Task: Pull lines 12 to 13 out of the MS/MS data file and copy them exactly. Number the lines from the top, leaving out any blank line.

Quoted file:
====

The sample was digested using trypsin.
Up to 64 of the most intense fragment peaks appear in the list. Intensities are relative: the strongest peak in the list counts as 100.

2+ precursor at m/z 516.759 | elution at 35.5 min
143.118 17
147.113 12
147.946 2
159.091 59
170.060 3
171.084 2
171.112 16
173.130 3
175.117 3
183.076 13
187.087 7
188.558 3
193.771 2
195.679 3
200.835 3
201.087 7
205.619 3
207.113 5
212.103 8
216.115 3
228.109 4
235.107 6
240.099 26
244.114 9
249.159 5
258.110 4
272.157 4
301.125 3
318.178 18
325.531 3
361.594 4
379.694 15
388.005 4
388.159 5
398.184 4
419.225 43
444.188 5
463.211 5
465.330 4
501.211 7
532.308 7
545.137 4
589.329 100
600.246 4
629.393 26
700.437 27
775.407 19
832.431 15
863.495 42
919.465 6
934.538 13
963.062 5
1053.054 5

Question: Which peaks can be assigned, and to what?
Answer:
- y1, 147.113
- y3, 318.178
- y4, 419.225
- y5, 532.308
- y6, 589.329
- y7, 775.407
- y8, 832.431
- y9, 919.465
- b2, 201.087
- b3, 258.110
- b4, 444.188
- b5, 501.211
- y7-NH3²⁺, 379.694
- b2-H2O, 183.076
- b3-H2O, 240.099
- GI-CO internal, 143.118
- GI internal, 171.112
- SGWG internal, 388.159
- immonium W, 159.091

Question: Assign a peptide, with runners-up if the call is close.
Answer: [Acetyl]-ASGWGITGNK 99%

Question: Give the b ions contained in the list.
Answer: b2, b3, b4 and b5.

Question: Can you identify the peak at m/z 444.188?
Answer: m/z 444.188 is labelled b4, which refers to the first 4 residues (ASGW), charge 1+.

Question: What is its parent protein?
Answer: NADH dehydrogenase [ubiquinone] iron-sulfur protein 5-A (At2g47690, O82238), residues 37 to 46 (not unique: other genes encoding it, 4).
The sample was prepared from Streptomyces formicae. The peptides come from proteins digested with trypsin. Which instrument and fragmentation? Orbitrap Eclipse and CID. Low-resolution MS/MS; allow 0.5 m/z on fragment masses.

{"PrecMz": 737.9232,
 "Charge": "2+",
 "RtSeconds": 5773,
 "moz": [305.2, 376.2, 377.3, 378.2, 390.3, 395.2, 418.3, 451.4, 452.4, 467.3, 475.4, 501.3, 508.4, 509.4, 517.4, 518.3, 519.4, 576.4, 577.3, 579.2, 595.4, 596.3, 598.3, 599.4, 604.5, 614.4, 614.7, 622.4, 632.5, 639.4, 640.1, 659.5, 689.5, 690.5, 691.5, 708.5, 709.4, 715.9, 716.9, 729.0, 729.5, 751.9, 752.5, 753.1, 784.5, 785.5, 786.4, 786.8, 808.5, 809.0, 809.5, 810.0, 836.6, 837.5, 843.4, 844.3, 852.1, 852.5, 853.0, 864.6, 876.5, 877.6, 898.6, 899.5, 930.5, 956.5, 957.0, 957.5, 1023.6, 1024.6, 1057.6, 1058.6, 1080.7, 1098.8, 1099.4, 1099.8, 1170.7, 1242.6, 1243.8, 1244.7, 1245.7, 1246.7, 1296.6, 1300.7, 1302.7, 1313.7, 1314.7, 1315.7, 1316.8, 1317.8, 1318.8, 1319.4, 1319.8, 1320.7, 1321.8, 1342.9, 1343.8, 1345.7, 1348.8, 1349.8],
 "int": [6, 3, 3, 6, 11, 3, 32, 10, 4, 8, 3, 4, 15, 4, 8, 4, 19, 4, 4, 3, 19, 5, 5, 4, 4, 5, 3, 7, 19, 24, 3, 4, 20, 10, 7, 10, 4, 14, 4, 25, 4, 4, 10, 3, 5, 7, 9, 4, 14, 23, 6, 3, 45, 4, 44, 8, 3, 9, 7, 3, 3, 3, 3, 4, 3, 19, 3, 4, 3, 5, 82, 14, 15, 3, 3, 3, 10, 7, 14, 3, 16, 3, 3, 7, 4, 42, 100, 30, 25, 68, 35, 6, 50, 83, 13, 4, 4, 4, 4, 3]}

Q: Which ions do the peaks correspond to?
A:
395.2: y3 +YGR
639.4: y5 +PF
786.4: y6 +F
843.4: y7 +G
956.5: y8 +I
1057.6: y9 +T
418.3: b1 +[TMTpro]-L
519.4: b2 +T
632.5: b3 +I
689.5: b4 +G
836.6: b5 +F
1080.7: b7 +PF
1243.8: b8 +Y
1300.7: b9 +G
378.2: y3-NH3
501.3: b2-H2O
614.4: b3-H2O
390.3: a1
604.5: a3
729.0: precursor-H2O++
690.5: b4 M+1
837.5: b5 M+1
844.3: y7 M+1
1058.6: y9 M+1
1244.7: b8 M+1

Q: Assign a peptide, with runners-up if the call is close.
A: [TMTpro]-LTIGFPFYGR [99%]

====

175.117 3
183.076 13